Pattern noise in a line of pixels in a pixel array of an image sensor can be compensated for by reading out of the pixel array the image signals from the photoactive pixels and dark signals from the dark reference pixels. The image and dark reference signals can optionally be stored in a memory. An averaged dark signal value is determined by averaging the dark signals from the dark reference pixels in one line of pixels. The line of pixels can be, for example, a row of pixels or a column of pixels in the pixel array. The averaged dark signal value is then subtracted from the image signals in the same line of pixels.
The above and other objects, features, and advantages of the present invention will become more apparent when taken in conjunction with the following description and drawings. The elements of the drawings are not necessarily to scale relative to each other.
The present invention will be illustrated herein in conjunction with particular embodiments of image capture devices, image sensors, and associated sampling and readout techniques. It should be understood, however, that these illustrative arrangements are presented by way of example only, and should not be viewed as limiting the scope of the invention in any way. Those skilled in the art will recognize that the disclosed arrangements can be adapted in a straightforward manner for use with a wide variety of other types of imaging devices, image sensors, and associated sampling and readout techniques.
Throughout the specification and claims, the following terms take the meanings explicitly associated herein, unless the context clearly dictates otherwise. The meaning of “a,” “an,” and “the” includes plural reference, the meaning of “in” includes “in” and “on.” The term “connected” means either a direct electrical connection between the items connected, or an indirect connection through one or more passive or active intermediary devices. The term “circuit” or “circuitry” means either a single component or a multiplicity of components, either active or passive, that are connected together to provide a desired function. The term “signal” means at least one current, voltage, or data signal.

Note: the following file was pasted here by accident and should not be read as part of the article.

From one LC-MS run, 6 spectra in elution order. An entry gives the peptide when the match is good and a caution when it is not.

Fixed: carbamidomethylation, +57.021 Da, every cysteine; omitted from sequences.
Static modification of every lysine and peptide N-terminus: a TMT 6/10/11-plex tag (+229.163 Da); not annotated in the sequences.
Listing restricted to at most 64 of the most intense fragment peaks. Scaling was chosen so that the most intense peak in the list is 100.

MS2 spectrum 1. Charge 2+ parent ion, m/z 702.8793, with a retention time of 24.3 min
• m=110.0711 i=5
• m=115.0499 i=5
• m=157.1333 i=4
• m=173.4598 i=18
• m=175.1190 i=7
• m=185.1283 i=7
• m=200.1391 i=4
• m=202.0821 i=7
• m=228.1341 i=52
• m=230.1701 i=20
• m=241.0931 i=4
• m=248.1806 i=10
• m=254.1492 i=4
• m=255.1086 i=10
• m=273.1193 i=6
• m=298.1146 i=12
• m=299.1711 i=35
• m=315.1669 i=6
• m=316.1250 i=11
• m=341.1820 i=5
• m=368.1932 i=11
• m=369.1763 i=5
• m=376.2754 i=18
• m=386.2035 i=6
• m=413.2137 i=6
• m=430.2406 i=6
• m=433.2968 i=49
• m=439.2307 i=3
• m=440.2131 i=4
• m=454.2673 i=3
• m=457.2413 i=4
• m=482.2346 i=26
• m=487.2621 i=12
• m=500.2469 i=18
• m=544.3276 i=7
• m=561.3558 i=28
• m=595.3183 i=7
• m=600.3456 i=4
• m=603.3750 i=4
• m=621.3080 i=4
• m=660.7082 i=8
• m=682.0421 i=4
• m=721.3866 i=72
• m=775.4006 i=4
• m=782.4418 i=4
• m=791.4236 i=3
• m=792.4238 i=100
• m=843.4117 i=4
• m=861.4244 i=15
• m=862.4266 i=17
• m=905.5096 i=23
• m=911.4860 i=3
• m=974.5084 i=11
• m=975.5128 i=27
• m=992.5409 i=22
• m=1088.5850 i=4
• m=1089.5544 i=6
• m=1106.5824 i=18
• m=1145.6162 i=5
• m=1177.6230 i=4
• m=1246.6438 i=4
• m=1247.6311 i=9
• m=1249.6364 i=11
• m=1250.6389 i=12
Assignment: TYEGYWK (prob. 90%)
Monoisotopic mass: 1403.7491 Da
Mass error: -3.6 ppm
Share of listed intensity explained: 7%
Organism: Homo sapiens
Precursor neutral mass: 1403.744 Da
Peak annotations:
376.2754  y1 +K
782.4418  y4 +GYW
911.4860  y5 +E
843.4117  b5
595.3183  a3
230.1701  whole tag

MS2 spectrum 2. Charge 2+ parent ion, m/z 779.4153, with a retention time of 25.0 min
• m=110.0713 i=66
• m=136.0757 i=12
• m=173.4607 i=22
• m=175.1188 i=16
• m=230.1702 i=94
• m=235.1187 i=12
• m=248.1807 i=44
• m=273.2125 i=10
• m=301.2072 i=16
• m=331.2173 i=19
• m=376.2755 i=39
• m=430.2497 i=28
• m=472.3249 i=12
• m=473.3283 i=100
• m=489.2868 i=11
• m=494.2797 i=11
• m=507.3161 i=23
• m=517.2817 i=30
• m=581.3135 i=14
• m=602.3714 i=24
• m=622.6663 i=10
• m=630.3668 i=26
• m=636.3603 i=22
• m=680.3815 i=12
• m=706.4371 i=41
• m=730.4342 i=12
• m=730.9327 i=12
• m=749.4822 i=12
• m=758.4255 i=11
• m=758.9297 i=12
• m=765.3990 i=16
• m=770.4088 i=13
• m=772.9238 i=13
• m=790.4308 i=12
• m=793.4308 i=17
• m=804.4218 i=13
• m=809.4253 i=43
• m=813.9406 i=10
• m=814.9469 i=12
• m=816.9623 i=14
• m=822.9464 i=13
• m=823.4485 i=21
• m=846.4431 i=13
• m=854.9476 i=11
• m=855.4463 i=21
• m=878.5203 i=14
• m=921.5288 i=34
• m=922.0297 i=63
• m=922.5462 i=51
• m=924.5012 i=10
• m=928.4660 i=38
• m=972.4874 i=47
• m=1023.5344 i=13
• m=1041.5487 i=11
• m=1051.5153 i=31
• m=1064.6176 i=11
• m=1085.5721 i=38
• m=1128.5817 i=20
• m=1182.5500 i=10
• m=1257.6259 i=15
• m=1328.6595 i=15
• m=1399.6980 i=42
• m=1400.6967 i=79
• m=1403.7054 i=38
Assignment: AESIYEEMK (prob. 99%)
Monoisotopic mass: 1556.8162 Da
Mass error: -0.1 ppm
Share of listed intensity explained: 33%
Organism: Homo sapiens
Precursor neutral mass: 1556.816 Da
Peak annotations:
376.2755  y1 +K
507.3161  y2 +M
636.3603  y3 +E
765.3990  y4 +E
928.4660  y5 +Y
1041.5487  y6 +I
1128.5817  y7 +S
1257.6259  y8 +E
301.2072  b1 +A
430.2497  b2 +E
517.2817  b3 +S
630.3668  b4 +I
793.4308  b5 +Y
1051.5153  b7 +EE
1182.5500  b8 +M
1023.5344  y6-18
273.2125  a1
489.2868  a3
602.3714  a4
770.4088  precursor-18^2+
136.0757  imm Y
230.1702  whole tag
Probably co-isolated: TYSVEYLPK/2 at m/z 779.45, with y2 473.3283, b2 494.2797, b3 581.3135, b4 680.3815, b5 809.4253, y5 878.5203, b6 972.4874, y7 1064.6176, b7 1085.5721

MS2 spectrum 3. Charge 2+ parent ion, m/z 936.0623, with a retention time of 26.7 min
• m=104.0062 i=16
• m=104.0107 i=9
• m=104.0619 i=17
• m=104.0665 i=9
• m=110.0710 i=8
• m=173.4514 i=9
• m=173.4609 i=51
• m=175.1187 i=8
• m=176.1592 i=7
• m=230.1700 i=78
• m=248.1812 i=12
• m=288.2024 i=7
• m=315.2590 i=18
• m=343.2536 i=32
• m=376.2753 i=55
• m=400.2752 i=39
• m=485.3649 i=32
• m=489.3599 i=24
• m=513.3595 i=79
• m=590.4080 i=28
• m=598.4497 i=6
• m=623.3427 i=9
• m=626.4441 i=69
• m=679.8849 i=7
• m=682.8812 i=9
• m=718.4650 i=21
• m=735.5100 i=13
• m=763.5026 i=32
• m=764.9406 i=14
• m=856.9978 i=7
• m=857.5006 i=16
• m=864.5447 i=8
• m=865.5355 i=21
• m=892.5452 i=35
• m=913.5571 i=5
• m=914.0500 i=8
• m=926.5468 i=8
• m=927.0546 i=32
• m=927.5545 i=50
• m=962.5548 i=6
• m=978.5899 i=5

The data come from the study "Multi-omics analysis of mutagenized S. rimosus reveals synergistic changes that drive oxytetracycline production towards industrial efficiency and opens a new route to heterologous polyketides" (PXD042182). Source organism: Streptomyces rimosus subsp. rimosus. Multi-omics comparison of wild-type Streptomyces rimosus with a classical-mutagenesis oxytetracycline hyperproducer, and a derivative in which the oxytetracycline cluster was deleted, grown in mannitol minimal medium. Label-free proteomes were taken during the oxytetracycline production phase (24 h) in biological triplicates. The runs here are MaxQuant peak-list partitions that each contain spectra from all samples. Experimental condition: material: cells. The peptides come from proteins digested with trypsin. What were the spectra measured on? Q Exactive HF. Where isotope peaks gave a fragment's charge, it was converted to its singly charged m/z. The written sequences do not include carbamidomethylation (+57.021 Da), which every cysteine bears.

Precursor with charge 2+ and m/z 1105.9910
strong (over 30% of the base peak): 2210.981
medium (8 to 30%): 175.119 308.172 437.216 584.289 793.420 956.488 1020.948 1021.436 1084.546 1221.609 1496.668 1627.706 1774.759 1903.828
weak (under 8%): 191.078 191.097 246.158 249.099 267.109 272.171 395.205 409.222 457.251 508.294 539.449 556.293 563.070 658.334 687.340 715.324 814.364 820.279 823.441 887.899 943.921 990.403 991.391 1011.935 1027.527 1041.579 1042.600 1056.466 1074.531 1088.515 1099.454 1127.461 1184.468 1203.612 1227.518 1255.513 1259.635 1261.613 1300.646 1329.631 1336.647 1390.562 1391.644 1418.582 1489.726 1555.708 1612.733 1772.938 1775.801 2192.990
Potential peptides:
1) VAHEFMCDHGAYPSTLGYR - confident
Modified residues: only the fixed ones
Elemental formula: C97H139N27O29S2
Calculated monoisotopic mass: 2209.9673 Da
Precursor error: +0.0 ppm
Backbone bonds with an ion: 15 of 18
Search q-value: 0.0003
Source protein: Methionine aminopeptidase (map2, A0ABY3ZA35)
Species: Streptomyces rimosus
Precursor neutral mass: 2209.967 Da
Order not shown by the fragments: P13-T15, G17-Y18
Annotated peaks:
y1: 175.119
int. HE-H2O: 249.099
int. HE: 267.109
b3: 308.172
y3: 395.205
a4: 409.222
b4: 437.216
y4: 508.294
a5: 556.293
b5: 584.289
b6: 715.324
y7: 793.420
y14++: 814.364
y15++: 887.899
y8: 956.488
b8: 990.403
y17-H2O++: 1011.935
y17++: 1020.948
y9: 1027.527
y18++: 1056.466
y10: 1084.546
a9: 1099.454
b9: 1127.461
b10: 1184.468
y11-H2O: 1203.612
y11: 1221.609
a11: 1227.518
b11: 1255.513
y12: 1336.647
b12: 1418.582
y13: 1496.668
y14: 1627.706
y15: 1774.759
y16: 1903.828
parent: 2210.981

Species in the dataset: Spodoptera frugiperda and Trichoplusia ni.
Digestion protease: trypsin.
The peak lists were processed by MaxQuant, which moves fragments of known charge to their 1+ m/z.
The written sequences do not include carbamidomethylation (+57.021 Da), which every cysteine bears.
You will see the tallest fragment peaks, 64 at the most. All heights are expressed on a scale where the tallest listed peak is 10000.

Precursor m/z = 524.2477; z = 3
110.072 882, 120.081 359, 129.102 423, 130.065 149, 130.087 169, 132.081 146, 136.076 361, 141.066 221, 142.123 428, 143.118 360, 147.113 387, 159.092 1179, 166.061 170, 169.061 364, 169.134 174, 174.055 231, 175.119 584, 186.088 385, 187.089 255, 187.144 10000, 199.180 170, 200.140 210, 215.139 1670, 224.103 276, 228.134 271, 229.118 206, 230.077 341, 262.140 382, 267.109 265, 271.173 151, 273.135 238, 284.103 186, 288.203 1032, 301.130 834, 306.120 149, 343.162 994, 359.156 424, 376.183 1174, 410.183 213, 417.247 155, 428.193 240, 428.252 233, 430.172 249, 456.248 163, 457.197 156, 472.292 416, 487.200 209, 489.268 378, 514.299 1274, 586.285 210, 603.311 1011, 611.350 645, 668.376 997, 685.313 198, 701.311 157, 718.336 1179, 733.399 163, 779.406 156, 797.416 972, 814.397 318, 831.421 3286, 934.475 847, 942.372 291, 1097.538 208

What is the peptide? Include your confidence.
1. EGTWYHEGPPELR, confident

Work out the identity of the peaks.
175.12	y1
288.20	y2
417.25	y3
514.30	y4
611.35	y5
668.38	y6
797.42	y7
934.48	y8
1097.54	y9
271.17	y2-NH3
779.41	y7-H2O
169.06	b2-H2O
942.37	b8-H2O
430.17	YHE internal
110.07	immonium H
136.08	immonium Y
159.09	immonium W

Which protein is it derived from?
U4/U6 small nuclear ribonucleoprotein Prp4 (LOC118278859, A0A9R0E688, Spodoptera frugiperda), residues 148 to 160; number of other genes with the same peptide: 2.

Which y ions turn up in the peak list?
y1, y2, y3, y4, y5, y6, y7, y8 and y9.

Additionally, directional terms such as “on”, “over”, “top”, “bottom”, are used with reference to the orientation of the Figure(s) being described. Because components of embodiments of the present invention can be positioned in a number of different orientations, the directional terminology is used for purposes of illustration only and is in no way limiting. When used in conjunction with layers of an image sensor wafer or corresponding image sensor, the directional terminology is intended to be construed broadly, and therefore should not be interpreted to preclude the presence of one or more intervening layers or other intervening image sensor features or elements. Thus, a given layer that is described herein as being formed on or formed over another layer may be separated from the latter layer by one or more additional layers.
And finally, the terms “wafer” and “substrate” are to be understood as a semiconductor-based material including, but not limited to, silicon, silicon-on-insulator (SOI) technology, silicon-on-sapphire (SOS) technology, doped and undoped semiconductors, epitaxial layers formed on a semiconductor substrate, and other semiconductor structures.
Referring to the drawings, like numbers indicate like parts throughout the views.
In the digital camera 100, light 102 from a subject scene is input to an imaging stage 104. Imaging stage 104 may comprise conventional elements such as a lens, a neutral density filter, an iris and a shutter. The light is focused by imaging stage 104 to form an image on an image sensor 106, which converts the incident light to electrical signals. Digital camera 100 further includes a processor 108, memory 110, display 112, and one or more additional input/output (I/O) elements 114.
Image sensor 106 is assumed in the present embodiment to be a CMOS image sensor, although other types of image sensors may be used in implementing the invention. As shown in
Pixel array 200 generally comprises a plurality of pixels arranged in an array. The pixels are arranged in rows and columns in an embodiment in accordance with the invention. Other embodiments in accordance with the invention can arrange the pixels differently. By way of example only, a pixel array can be arranged as disclosed in United States Patent Application Publication 2009/0230287.
Pixel array 200 may also incorporate at least a portion of the sampling and readout circuitry of the digital camera 100, as will be described below in conjunction with